Capital Gains: All Is Not Lost

What capital gains?

If you’re one of the many investors who have racked up major losses in your portfolio this year, it may not be as bad as you think. With a little tax planning before the year is up you can make these losses work in your favor.

Photo by: Tracy O.

“Now is the time for people to be looking at how their portfolio is invested and whether it’s time to redistribute some funds,” says Michael Cecere, client service partner and CPA with Gray Gray & Gray LLP.

Though Cecere does not advocate basing investment moves on tax considerations, he says, "if you think it’s the right time to sell or because you need the funds, there are opportunities to take advantage of from a tax perspective.”

All Is Not Losses

“If you have incurred a lot of losses and want to cleanup your portfolio, you should see what [capital gains] you have and what you can pit together,” says Steven J. Elliott, CPA and master personal financial planner and senior tax associate with Janover Rubinroit.

For tax purposes, you can offset as many capital gains with losses as you want. If you have losses that exceed capital gains, you can deduct up to $3,000 each year. For example, if you realize $10,000 in losses and $5,000 in gains, you are left with $5,000 in losses, $3,000 of which you can deduct against ordinary income.

But even though you can only deduct up to $3,000 a year, losses can be carried forward, making them very helpful in the future.

Many investors whose portfolios are ridden with losses may not see this as a benefit because they don’t think they have much in the way of capital gains to offset the losses. However, for investors who own shares of mutual funds that may not necessarily be the case.

Peter Maniscalco, a CPA with Peter A. Maniscalco & Associates says he has been seeing a lot of mutual funds sending out notices that there will be a big capital gains distribution. "In some cases, these distributions are as high as 10% of the value that a person has invested," says Maniscalco.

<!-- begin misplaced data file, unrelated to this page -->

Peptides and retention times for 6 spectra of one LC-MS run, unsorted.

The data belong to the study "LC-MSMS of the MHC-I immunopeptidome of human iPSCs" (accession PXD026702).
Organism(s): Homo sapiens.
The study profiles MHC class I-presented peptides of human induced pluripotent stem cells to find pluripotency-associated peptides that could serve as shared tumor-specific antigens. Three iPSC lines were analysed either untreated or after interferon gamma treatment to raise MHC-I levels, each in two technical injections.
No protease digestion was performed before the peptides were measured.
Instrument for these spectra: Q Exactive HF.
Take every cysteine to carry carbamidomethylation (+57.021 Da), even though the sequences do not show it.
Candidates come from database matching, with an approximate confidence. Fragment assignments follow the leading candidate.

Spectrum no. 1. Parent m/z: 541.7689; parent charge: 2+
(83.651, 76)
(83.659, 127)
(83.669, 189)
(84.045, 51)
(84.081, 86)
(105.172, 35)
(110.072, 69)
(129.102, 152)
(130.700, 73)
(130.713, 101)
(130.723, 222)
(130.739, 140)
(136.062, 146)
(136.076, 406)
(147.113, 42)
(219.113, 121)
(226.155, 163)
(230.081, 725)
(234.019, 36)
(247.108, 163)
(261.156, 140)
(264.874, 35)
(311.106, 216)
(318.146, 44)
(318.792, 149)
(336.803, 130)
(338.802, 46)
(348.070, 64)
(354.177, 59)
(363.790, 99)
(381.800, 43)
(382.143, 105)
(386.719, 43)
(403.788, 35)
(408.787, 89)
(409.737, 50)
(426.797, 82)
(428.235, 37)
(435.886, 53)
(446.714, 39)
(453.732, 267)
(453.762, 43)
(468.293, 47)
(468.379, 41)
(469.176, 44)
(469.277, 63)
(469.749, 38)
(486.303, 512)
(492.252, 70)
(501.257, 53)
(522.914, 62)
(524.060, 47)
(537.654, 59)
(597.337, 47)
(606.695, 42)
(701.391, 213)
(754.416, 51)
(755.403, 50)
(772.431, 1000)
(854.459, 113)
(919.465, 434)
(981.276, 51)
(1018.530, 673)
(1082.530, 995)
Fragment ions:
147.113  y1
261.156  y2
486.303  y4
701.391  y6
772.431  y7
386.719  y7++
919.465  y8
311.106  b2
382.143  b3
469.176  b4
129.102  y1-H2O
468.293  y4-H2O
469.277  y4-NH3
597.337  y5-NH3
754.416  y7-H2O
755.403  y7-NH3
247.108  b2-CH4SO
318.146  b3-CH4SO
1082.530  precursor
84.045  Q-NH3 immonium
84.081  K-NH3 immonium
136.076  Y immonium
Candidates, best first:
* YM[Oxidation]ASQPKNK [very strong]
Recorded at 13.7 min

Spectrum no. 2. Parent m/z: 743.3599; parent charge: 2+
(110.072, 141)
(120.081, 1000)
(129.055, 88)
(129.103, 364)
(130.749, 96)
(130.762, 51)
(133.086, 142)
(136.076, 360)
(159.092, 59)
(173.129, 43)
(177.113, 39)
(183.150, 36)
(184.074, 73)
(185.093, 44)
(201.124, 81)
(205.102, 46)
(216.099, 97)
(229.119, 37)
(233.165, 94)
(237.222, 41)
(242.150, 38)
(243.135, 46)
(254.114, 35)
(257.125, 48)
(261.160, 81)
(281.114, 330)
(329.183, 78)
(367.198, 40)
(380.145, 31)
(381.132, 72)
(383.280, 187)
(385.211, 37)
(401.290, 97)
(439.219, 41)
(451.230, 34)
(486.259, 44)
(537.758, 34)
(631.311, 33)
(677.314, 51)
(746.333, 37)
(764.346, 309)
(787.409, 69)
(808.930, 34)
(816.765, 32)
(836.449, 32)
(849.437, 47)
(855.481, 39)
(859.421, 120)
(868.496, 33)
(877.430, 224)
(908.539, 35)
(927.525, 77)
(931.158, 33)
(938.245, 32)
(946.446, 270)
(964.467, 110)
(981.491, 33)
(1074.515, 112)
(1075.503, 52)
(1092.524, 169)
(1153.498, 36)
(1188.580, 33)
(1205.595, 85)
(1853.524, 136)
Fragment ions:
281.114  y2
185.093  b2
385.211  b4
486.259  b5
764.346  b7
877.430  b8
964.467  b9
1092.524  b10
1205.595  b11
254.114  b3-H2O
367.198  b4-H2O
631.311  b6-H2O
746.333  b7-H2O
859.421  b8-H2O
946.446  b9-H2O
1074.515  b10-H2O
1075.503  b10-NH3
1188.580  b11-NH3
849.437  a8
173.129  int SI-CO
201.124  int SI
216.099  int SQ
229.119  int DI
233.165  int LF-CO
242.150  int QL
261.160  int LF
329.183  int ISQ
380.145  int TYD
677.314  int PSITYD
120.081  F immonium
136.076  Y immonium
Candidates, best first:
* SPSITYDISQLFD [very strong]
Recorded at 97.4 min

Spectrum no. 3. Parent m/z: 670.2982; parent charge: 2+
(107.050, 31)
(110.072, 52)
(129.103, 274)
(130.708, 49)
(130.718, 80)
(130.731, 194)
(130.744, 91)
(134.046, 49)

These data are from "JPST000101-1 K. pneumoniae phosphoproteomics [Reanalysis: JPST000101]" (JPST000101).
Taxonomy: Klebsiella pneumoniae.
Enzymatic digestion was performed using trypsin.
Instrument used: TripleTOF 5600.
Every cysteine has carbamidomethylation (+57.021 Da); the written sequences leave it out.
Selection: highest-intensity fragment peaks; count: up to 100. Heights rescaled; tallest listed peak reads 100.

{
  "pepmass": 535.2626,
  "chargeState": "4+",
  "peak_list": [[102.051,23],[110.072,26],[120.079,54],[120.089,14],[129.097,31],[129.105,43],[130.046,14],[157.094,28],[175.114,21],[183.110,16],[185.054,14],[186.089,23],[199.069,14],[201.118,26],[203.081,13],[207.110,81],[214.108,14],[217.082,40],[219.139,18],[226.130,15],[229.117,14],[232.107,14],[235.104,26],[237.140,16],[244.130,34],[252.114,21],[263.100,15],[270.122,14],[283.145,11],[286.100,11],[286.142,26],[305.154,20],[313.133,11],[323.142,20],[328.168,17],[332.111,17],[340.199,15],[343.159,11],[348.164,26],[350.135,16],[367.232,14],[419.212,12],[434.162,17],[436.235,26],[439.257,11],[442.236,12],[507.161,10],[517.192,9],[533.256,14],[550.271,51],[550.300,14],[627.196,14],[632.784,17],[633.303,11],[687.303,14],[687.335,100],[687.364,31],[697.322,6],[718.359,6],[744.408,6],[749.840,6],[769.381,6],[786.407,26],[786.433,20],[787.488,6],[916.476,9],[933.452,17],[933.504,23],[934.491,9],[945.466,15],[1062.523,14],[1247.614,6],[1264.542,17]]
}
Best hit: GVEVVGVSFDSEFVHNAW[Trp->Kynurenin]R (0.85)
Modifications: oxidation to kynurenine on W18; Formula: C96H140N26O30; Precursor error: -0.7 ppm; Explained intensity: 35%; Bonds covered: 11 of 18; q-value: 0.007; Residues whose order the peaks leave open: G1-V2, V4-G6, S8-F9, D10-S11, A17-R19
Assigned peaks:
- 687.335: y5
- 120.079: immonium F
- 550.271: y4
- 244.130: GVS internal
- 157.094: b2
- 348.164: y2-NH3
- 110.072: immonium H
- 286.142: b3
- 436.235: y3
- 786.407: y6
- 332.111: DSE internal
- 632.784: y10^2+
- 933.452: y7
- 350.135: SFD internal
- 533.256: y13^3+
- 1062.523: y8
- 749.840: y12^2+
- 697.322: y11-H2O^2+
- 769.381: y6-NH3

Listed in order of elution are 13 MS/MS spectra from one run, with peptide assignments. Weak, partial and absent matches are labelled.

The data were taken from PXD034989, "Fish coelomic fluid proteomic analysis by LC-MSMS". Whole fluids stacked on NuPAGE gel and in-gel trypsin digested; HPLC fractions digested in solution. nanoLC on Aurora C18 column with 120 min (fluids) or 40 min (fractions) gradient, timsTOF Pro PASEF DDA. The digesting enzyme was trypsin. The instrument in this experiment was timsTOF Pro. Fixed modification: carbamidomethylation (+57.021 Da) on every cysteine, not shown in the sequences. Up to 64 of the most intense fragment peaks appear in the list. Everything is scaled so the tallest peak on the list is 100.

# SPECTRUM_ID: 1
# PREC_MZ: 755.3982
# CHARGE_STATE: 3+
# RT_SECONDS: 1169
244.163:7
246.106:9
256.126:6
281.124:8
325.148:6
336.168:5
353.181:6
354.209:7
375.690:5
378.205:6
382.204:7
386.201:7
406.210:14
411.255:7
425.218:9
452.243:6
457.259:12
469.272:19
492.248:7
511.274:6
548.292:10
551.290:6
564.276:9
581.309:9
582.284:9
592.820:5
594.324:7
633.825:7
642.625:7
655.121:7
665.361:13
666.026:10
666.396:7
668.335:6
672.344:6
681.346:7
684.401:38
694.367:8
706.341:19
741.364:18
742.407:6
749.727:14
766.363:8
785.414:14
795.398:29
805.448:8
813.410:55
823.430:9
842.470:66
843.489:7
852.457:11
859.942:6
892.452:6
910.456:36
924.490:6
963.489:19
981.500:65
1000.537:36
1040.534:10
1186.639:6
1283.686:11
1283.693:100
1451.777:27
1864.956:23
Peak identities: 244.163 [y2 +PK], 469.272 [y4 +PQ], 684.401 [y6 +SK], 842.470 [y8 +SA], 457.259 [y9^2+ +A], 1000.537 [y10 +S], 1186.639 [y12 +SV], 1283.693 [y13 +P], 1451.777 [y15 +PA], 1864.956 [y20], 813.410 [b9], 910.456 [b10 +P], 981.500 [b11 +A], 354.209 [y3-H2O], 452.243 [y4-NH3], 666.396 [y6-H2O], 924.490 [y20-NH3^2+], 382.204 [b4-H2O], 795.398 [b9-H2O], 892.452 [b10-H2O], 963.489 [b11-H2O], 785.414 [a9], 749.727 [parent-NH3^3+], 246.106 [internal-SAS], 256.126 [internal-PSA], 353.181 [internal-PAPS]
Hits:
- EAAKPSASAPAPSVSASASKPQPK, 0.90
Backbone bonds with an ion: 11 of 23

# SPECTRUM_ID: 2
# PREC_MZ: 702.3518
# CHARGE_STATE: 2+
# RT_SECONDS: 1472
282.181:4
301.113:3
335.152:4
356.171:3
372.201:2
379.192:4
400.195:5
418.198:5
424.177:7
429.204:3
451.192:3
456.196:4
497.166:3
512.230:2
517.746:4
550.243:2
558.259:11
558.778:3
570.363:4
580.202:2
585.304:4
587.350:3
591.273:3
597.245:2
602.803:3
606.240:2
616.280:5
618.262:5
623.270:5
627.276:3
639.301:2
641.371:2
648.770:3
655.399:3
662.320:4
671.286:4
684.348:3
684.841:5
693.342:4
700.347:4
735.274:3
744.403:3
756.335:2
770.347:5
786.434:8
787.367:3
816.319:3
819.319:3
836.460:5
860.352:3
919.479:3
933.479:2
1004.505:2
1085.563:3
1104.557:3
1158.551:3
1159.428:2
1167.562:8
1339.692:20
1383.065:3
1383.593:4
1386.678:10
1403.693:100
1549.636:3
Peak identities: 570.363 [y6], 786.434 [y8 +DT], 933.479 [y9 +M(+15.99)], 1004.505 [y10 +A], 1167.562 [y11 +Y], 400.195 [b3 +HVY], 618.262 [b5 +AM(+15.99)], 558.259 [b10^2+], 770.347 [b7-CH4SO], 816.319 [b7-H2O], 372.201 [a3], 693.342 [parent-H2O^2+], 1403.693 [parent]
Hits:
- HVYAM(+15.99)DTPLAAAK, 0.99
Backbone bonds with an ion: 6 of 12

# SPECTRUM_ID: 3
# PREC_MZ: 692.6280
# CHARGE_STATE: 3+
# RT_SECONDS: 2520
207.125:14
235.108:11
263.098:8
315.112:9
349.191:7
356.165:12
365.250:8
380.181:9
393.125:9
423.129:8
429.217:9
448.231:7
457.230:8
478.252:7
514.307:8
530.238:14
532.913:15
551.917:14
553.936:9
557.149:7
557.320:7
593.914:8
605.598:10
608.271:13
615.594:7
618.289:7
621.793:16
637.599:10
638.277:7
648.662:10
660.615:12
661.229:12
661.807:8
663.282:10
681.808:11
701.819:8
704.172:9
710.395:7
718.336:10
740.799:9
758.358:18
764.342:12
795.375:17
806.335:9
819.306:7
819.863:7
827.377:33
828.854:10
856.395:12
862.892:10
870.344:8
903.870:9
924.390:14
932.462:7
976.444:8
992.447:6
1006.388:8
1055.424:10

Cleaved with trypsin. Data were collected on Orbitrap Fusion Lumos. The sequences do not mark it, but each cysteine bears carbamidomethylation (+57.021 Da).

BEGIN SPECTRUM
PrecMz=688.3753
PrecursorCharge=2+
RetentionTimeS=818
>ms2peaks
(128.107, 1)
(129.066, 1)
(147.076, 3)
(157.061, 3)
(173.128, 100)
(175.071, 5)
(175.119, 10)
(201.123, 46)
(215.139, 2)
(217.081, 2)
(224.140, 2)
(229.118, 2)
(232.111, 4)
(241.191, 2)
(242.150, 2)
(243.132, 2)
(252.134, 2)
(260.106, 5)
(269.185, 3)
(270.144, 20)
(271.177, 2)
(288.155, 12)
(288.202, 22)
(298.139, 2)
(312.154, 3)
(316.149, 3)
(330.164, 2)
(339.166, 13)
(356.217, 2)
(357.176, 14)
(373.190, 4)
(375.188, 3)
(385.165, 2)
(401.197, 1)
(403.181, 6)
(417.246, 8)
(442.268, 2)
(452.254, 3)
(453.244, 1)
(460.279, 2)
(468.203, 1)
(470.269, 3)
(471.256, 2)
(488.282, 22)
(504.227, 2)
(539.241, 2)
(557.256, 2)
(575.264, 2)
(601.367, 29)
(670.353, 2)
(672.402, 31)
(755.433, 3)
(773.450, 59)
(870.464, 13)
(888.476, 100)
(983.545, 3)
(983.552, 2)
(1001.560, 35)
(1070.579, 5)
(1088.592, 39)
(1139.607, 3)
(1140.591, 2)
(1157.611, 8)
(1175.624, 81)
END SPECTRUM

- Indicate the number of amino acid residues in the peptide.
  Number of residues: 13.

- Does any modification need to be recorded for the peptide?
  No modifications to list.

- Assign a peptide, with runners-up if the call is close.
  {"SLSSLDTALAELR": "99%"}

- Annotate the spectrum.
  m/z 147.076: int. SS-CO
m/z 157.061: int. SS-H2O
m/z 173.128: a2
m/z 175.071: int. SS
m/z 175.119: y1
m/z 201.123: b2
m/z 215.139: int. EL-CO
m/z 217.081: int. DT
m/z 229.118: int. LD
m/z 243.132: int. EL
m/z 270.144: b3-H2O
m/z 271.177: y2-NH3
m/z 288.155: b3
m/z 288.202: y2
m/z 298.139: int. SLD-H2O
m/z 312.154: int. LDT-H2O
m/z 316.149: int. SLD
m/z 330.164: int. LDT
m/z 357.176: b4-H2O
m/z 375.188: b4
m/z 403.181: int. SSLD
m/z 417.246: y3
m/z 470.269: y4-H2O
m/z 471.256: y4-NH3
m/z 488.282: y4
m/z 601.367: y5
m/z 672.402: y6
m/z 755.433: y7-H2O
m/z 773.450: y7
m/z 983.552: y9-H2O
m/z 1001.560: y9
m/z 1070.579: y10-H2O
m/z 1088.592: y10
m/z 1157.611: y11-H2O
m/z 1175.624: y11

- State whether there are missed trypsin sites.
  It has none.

That's because when a fund needs to generate enough cash to pay investors that are exiting the fund, it typically sells securities within the fund that have appreciated and thus generated capital gains. Those capital gains distributions are passed on to the shareholders. So even if the net asset value of the fund has gone down, you can still get taxed on those gains. (Note: this does not apply to mutual funds in 401(k) plans or IRAs as there is no tax effect there.)

According to Maniscalco, if a fund is making significant capital gains distributions, you may want to consider selling some other investments in your portfolio that have accrued losses to offset those gains.

But keep this in mind: A rule known as the wash-sale rules prohibits investors from taking a loss on a stock or mutual fund investment if you repurchase the same investment within 30 days. This means that if you still like the security or fund that you need to sell because you expect it will eventually come back, you will have to wait 30 days, during which time your money is sitting on the sideline.

Regulations And Politics

That’s why a better alternative, according to Maniscalco, is to sell the losing security and then invest in a security or fund in a similar asset class. For instance, if you want to sell a growth and income fund to take the loss, buy a similar growth and income fund so that when that group comes back into favor you’ll still have exposure to that area, he said.

There’s one more thing to consider when it comes to managing gains and losses in your portfolio. While many investors are wondering whether now is the time to sell securities that have racked up big losses, some are also considering whether now is a good time to sell securities with large embedded gains in anticipation of a hike on capital gains taxes next year.

Cecere, of Gray Gray & Gray, says “the perception that a lot of people have is that the [capital gains] rates will go through the roof," based on the campaign pledge of President-elect Barack Obama, who wants to eliminate Bush administration tax cuts.

Cecere urges caution, saying taking rates from 15% to 20% “is an increase but it’s not the dramatic increase that would force someone to say, ‘I’m going to sell now to be taxed at the lower rate.’”

“It is a bit of a waiting game and a bit of a gamble,” says Cecere, especially given the growing speculation that the economic slowdown now has Obama leaning toward letting the lower rated expire in 2010 as scheduled rather than repealing them beforehand.

Managing gains and losses can be tricky business, but if done properly and before the year is up, for many people the benefits can be significant.